But the cut itself was not quite working for me, because here’s another thing; when you spend some years not having hair, or having hair of wildly varying lengths, and moreover hair that changes texture as it grows out from its new growth, you lose any skill (minimal, in my case) for styling it, because you can’t remember what the heck you did before to make it work, not that that necessarily applies anyway, because if the texture and length are different, you have to start over fresh anyway. (This accounts for my cabinet full of assorted hair care products. I swear, that’s why. Honest.) So this length and texture was something I hadn’t had before, not exactly, what I did in 1997 didn’t seem to work any more, not that I could totally remember what I did then anyway, and I really didn’t know what to do to make it look pretty. Around the same time, I pulled out a bunch of my grandmother’s excellent hats from the 40’s/50’s, and found a fetching black velvet number that sat, like a molded beret, on the crown of my head. “Oh!” I thought, “What would be so charming would be blonde curls coming out from under that hat! Especially since I can’t make my new shorter hair all sleek and so forth, I will go with tousled and kicky and French!” Except I didn’t have the right curlers for the look, so my first attempts failed, and then Lisa reminded me of the kind I needed, and I discovered I owned that very same kind and then I tried it but tied the curlers tight up on my brow and my hair line went all square and weird, and I gave up, and then on this Friday morning I tried again, figuring out that the trick was to tie off the curlers about a third of the way down from the crown of my head, and I did and the curls came out all Shirley Temple corkscrew and just right. And I popped my grandma’s hat on my head and it was exactly, exactly the look I wanted. Then I took the hat off and ran my fingers through my hair to seperate and fluff the curls and a whole bunch of hair came out all over my hands. Because it’s been two weeks and that’s always when the hair starts to fall out. And then I put the curlers away, and hoped I would remember how to curl my hair three years from now.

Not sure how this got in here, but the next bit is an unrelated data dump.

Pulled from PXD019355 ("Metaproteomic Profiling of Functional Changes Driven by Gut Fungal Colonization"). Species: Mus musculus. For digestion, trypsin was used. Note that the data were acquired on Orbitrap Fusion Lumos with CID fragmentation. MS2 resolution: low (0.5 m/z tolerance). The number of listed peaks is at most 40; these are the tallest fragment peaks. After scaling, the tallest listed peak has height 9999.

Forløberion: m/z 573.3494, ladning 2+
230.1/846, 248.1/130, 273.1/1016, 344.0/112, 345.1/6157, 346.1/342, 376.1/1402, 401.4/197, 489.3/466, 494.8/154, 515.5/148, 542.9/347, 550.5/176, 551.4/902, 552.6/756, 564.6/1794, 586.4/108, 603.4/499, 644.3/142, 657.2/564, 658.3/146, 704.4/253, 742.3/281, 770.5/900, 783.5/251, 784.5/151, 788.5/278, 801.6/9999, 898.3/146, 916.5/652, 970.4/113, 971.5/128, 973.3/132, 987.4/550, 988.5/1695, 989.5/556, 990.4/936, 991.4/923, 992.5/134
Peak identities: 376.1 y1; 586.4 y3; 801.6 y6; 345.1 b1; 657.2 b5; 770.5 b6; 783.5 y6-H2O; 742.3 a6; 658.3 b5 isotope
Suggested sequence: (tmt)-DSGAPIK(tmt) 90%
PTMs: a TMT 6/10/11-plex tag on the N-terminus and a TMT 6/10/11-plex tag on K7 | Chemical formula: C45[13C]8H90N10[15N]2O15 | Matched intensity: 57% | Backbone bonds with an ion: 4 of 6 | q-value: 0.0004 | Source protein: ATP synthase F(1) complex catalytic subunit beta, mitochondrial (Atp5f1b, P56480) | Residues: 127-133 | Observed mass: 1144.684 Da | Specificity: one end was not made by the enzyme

Because that’s how long it takes, and that’s probably optimistic. The hair starts to grow out about six weeks after the last chemo treatment (so probably mid-July for me), but it goes slowly at the beginning, and even when it hits regular growth, hair only grows half an inch a month. Measure the hair of the nearest long-haired person near you and do the math.
And it’s okay, it’s really okay, I’ve got all kinds of new cute hats for this time around (no, not my grandma’s; hats for the bald need to cover the entire naked scalp, not just perch adorably on the crown) and when it grows in I get to go through all kinds of sweet gamine looks. But, and this is something I don’t think I’ve even told Steve, I get dreams, during chemo, and for months and months and sometimes years after, and in these dreams I have waist length hair, soft and long and shiny and maybe a bit curly, and I run my fingers through it, and I think, so relieved, “Oh! It grew back so fast!” And then I wake up.
So maybe it bugs me a little more than I think it does.
But today, my hair looks cute for chemo.
And I might even wear Grandma’s hat,